By Alejandra Loera
By Adam Lovinus
By Gustavo Arellano
By Nate Jackson
By Marcus Alan Goldberg
By Reyan Ali
By Gustavo Arellano
By Nate Jackson
Depending on how late it's getting and how many drinks have been chugged, certain names inevitably pop up when the conversation turns to Who Was the First Punk: Iggy Pop? No. Johnny Cash? No. Hank Williams? No. Lao Tzu? Wait—he was the first hippie.
A few salient facts quickly stand out. First, there's a reason intellectual punks don't have many friends. Second, there's also a reason why country icons (giving you enough credit to realize we're not talking about Garth Fucking Brooks) and their music resonate so powerfully with so many people who know that Milo went to college.
Fort Collins, Colorado-based Drag the River obviously realize that. The roots/Americana/don't-call-them-alt.-country band features and has featured members of well- and lesser-known punk bands like the Descendents, All, the Nobodys and the woefully underappreciated Armchair Martian.
With artists like the Supersuckers and Mike Ness having released country-tinged or outright country albums, and major acts like Ryan Adams covering Black Flag songs, country from punk bands and vice versa is well-established.
"Country's pretty punk," says Drag the River singer/guitarist Jon Snodgrass. "Country music is pretty heartfelt and honest, and so is punk rock. I can see people gravitating to that." It can even unite snotty brats with their shitkicker parents. "Sometimes if they're really cool punk kids, they'll bring their dad to the show."
Not all twang-punkers necessarily pick up on that honesty, choosing instead to focus on cowboy hats and matching bandannas. "I don't like that kind of thing, the wardrobe thing," Snodgrass says. "Shit, when any of us play in our other bands, we look exactly the fucking same. The only difference is the amps are smaller and the guitars are all wooden."
Sometimes the differences between the two worlds Drag the River inhabits aren't as pronounced as they might seem. "It's not hard for us to write a country song, because we don't try. If you put a pedal steel on any Armchair Martian song, and you play it with an acoustic guitar, it's going to sound like a Drag the River song," muses Snodgrass.
The differences are the little, yet most important, things. "You sell more CDs at the punk shows, because country people are more interested in buying booze," he says. "The toilets are worse in the punk places, but there's really good food in country bars."
The word "country" gets thrown around easily by people describing Drag the River, but it's not to be confused with, you know, that stuff. "I'm sure you guessed that I'm not down with any of that pop-country. I don't like any of it. Not a bit. Some folks are all right. George Strait, he's okay sometimes. If you don't look at Travis Tritt's hair too much, some of his songs are all right." But mostly, says Snodgrass, "it's for the lowest common denominator."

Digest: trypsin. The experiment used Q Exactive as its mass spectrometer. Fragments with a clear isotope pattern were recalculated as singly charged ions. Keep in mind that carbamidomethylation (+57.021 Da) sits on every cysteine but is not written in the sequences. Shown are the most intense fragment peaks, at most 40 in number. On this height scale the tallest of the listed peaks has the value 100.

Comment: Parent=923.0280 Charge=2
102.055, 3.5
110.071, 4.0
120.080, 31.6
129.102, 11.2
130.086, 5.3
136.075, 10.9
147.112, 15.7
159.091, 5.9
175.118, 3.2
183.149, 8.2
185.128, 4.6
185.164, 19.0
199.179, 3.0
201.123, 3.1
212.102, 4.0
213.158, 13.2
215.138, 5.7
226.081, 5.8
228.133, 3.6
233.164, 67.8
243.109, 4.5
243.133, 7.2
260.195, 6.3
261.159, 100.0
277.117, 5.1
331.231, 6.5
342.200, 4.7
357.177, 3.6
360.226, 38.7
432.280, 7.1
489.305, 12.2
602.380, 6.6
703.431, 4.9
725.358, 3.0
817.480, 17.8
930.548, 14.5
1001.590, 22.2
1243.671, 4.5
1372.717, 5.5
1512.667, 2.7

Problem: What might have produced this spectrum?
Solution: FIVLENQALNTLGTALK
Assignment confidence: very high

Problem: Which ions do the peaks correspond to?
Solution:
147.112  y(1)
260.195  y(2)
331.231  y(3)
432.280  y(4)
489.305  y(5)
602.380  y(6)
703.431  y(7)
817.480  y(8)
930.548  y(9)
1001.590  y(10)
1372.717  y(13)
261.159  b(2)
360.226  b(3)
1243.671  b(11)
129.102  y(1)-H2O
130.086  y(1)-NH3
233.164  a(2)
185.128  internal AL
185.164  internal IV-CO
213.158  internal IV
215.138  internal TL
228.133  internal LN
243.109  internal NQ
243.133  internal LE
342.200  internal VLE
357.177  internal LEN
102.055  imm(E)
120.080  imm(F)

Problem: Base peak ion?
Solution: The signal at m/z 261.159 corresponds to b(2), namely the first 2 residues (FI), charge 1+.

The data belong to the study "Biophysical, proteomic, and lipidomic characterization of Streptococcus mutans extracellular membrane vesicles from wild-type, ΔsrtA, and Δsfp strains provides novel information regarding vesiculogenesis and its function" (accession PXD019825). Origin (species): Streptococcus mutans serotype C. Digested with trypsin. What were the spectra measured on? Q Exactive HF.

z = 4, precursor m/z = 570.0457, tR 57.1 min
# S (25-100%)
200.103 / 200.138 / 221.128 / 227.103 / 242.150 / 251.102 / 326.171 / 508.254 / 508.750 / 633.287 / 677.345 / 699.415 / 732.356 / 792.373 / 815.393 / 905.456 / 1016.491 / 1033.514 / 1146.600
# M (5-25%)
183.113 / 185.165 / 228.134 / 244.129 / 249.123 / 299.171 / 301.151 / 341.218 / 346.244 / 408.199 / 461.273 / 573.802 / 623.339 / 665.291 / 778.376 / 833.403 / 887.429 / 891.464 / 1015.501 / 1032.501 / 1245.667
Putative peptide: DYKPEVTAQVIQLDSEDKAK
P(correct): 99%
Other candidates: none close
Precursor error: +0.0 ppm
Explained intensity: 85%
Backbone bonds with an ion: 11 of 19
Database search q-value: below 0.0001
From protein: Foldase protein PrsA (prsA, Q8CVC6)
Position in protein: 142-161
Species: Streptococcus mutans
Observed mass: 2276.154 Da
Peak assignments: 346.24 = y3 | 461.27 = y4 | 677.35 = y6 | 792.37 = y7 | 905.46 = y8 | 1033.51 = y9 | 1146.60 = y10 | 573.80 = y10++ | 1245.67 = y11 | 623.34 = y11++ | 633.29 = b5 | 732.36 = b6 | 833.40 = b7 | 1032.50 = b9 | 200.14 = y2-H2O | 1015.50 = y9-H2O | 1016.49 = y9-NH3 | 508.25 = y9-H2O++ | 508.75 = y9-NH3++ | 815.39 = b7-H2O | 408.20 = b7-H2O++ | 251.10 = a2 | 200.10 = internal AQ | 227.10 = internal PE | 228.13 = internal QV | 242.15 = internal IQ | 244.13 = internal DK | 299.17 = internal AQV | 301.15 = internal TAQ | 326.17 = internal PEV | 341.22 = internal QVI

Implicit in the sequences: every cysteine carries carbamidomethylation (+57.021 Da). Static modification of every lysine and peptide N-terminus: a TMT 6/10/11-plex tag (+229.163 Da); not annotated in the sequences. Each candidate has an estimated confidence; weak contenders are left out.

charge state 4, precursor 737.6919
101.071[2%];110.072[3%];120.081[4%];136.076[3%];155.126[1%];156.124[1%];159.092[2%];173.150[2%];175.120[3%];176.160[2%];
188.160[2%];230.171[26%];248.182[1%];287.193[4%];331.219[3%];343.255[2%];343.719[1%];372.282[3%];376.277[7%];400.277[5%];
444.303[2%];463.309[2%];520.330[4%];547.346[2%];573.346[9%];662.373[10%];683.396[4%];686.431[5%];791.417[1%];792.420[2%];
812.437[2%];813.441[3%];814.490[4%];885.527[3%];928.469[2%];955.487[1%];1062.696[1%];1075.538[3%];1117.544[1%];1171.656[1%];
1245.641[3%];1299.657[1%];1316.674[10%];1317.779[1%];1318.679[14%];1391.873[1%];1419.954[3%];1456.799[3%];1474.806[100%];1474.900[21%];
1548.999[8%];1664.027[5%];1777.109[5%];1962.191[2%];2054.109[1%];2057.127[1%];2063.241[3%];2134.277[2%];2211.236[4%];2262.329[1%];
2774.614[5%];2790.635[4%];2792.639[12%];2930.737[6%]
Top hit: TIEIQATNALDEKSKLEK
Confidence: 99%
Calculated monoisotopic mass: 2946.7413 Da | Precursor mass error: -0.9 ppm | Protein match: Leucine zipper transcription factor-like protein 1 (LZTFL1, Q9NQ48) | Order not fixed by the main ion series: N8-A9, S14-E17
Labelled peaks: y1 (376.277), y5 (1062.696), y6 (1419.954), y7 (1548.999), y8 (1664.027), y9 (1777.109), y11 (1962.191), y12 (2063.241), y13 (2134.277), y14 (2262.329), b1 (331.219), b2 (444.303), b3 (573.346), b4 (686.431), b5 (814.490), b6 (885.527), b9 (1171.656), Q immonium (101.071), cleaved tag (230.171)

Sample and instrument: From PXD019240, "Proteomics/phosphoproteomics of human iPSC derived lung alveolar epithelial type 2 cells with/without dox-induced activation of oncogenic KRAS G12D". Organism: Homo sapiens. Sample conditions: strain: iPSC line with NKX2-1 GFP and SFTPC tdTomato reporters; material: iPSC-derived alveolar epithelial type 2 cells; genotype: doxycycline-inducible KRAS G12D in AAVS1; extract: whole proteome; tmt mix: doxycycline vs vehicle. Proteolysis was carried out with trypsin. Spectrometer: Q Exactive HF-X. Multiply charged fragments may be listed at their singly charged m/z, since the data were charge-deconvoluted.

And radio-friendly punk?
"Yeah, that's not punk. It's just sad."
Maybe that's what's given rise to the nebulous and overused 'alt.-country.' Just don't call Drag the River that.
"It was fine when I first heard it, because it was an alternative to that popular country, but now it's a 'term,' like when people are talking about 'emo' music," Snodgrass says. "People have got to label things, and people call us alt.-country, and I don't like it. I'd rather be called a roots band."
Drag the River live up to both the country and punk legacies of hard living. Take their new T-shirt design.
"It's just a big disclaimer that Drag the River is not responsible for you losing your job the next day. There's more than one person that's told me they lost their job or would probably lose their job after a show. Sorry."
Having been to Orange County several times, the band knows what to expect in an area not usually associated with country music. To some extent, the way has already been paved by local punks gone country like Mike Ness.
"There's some people from Orange County that seem to like it," Snodgrass says. "And the Hootenanny's always going down there every year. I always wanted to play that."
Believe it or not, says Snodgrass, "No one ever makes fun of us anywhere we go being in a country band."Drag the River perform with Sue Paine & the Kings of the Universe, Pawn Shop Kings, Vena Cava, and Birddog at the Gypsy Lounge, 23600 Rockfield Blvd., Lake Forest, (949) 206-9990. Fri., 8 p.m. $8. 21+.